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Sunday Times August 29, 1999 

Women who excelled in social activities and service in Sri Lanka

These angels of help

Our Burgher community who were of Dutch, German and French origin had several women of great character and good education. The humane touch of these fair complexioned good looking women, is known to have illuminated this fair isle. In 1892 they identified themselves as pioneers by embracing the medical profession.

Deloraine Brohier, one of their kin living with us today, in a well documented publication refers to Dr. Henrietta Keyt who worked for a medical mission in Jaffna. Other "Angels" as they were known, were Dr. Evelyn Davidson who died in 1943 and Dr. Claribel Van Dort who won a Gold Medal for Surgery and later became the wife of that well-known ambidextrous Surgeon and anthropologist Dr. R. L. Spittel. Dr. Claribel was President of the Ceylon Red Cross Society, which she served with distinction.

Others of her kind and time were Dr. Raechelle Christolfesz, Dr. Ursula Van Royen and Dr. Sylvia Ebert. Dr. Alice De Boer, LRCP. (Edin.) was the first local woman to be sent abroad on a medical scholarship. She worked at the Lady Havelock Hospital and died in 1955.

When the patriarchal medical profession was broken into, these women of great endeavour paved the way for Sinhalese women to follow in their foot-steps. The first Sinhalese woman to enter the Medical College was Lucy De Abrew in 1902 and she was followed by Mary De Livera (later Rathnayake) and Veronica Weerasekera. They had the support of several liberal minded men led by Dr. James Loos, a medical educationalist, Hector Van Cuylenberg, and the barrister - newspaper proprietor, Charles Ambrose Lorensz who owned The Examiner after 1862. Lorensz was a great fighter of the time for social justice.

By Upali Salgado

The span of six decades from about 1885 wit- nessed the Buddhist revivalist movement spearheaded by Col. Henry Olcott, Ven. Migettuwatte Gunananda Thera, Ven. Hikkaduwe Sri Sumangala Nayake Thera, Walisinghe Harischandra, Anagarika Dharmapala and several others. The restoration work of the Ruwanveli Maha Seya, the Tissa Maha Seya, Seruvila Maha Seya and the Kelani Raja Maha Vihare had begun. Further, several large Buddhist schools were founded in Colombo, Galle and in Kandy.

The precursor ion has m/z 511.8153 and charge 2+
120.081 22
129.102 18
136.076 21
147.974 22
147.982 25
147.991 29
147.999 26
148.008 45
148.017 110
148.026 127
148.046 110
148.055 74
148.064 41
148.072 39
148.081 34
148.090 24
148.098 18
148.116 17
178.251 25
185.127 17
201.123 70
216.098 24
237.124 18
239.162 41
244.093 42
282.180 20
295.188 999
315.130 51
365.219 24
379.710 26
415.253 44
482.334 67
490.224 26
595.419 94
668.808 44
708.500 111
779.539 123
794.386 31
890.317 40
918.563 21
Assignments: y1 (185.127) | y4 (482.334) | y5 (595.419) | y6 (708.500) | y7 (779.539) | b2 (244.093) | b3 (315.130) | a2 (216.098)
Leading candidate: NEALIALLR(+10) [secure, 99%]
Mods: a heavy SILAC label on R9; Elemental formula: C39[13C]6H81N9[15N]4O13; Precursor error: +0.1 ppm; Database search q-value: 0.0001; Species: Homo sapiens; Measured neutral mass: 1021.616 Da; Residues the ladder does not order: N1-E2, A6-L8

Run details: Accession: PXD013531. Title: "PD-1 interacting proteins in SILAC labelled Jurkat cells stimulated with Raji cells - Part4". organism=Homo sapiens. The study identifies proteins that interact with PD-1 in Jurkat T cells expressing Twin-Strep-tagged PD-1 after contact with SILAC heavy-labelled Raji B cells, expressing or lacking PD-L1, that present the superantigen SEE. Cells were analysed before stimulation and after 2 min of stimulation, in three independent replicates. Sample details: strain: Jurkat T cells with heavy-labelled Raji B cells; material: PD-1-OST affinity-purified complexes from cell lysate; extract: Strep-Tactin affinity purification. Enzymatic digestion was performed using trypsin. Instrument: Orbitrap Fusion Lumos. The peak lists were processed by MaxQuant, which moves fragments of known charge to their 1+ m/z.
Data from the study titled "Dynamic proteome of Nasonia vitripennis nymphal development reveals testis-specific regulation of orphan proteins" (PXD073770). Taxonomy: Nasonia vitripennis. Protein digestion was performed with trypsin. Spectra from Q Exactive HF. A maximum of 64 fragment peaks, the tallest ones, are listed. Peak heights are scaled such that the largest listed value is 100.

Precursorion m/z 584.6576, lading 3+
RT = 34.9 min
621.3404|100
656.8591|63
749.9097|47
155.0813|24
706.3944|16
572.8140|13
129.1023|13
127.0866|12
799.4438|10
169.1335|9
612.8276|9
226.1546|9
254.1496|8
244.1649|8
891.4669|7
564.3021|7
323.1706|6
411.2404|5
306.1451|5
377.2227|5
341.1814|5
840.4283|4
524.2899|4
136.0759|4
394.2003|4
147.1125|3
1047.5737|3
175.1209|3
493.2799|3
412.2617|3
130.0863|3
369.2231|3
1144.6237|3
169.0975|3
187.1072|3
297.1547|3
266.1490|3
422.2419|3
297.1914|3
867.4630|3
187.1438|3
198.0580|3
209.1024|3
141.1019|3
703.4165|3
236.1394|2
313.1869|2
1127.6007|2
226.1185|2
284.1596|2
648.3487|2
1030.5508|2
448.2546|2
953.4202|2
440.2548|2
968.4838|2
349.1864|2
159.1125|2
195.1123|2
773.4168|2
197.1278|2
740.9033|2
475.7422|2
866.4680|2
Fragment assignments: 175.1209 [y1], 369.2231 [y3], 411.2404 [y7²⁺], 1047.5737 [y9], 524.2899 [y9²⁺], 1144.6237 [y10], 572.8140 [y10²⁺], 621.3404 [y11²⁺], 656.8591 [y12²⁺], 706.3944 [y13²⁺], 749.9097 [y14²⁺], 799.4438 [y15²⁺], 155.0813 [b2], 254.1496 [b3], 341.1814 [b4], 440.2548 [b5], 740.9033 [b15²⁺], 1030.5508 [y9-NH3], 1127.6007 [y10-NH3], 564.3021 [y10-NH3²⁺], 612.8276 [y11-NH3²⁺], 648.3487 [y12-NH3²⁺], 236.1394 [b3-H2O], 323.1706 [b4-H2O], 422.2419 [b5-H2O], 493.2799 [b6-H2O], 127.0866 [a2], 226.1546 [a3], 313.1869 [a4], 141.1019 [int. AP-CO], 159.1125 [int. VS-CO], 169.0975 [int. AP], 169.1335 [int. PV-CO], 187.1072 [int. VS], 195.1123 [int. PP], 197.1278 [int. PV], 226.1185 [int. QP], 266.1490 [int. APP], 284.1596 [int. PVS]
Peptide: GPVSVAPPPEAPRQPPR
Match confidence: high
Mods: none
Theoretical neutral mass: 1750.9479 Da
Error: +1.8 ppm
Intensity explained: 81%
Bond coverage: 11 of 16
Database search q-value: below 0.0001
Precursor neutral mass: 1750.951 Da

There also blossomed great talent in the fields of art, music and drama.

It was during this period that a Sinhalese entrepreneur-class emerged.

They were associated with export of plumbago, government subcontracting to build roadways, hospitals and the port and also opened up virgin land to cultivate rubber, tea and coconut. Some took to furniture making and arrack renting, whilst the import trade was actively developed around Maliban and Prince Streets, Pettah.

The social scenario changed fast whilst all this activity was taking place. The businessmen's wives and daughters who attended schools such as Musaeus College, Visakha Vidyalaya and Southlands Galle, spontaneously stepped out to help in social welfare. Buddhism which refers to the Bodhisattva ideals of Maha Karuna and sacrifice for the betterment of the needy, was certainly an impetus in their endeavours to comfort the aged, the infirm, the deaf and blind, and orphans.

Social welfare did not usually concern the colonial rulers as they were more keen to develop a railway system, and promote external trade of their plantation crops managed by Agency Houses.

Mallika Home and others

Mallika Hewavitharane of Matara was one of the first Sinhalese women, from a business-minded successful family to think ahead of her times.

She took steps to purchase several acres of land and build a home for elderly women. This Home was to be cared for by the Mallika Nivasa Samithiya, which recently celebrated its 75th anniversary by embarking on an ambitious building project to house more inmates.

Mrs. H. M. Gunasekera together with Lady Evadne de Silva in 1938 founded the Gamini Matha Home for males, situated by the Beira Lake, Colombo. This home now run by the YMBA, Colombo has 52 inmates above 70 years.